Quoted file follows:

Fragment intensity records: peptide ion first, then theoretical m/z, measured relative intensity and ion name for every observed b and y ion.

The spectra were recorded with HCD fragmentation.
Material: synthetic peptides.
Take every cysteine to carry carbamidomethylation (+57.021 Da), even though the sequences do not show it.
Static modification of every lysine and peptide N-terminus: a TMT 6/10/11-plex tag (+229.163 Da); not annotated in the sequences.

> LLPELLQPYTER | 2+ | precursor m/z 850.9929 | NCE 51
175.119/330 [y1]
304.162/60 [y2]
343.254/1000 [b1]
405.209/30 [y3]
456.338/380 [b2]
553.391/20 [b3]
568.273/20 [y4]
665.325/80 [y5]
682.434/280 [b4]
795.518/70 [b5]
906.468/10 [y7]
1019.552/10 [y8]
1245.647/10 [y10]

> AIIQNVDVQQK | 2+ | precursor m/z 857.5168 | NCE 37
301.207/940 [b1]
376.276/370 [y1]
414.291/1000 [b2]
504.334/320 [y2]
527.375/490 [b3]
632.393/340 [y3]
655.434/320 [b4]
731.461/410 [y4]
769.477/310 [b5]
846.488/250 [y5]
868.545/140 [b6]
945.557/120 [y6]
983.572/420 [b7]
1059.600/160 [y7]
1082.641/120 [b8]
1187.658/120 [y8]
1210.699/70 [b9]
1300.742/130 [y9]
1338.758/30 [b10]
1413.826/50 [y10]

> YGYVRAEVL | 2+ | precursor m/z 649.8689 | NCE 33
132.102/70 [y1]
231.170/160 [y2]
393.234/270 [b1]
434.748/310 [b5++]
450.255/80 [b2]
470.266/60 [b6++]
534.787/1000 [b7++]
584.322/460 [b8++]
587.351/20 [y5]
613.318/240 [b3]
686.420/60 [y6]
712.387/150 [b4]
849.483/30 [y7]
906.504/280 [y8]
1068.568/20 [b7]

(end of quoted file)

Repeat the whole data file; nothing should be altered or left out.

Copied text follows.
Fragment intensity records: peptide ion first, then theoretical m/z, measured relative intensity and ion name for every observed b and y ion.

The spectra were recorded with HCD fragmentation.
Material: synthetic peptides.
Take every cysteine to carry carbamidomethylation (+57.021 Da), even though the sequences do not show it.
Static modification of every lysine and peptide N-terminus: a TMT 6/10/11-plex tag (+229.163 Da); not annotated in the sequences.

> LLPELLQPYTER | 2+ | precursor m/z 850.9929 | NCE 51
175.119/330 [y1]
304.162/60 [y2]
343.254/1000 [b1]
405.209/30 [y3]
456.338/380 [b2]
553.391/20 [b3]
568.273/20 [y4]
665.325/80 [y5]
682.434/280 [b4]
795.518/70 [b5]
906.468/10 [y7]
1019.552/10 [y8]
1245.647/10 [y10]

> AIIQNVDVQQK | 2+ | precursor m/z 857.5168 | NCE 37
301.207/940 [b1]
376.276/370 [y1]
414.291/1000 [b2]
504.334/320 [y2]
527.375/490 [b3]
632.393/340 [y3]
655.434/320 [b4]
731.461/410 [y4]
769.477/310 [b5]
846.488/250 [y5]
868.545/140 [b6]
945.557/120 [y6]
983.572/420 [b7]
1059.600/160 [y7]
1082.641/120 [b8]
1187.658/120 [y8]
1210.699/70 [b9]
1300.742/130 [y9]
1338.758/30 [b10]
1413.826/50 [y10]

> YGYVRAEVL | 2+ | precursor m/z 649.8689 | NCE 33
132.102/70 [y1]
231.170/160 [y2]
393.234/270 [b1]
434.748/310 [b5++]
450.255/80 [b2]
470.266/60 [b6++]
534.787/1000 [b7++]
584.322/460 [b8++]
587.351/20 [y5]
613.318/240 [b3]
686.420/60 [y6]
712.387/150 [b4]
849.483/30 [y7]
906.504/280 [y8]
1068.568/20 [b7]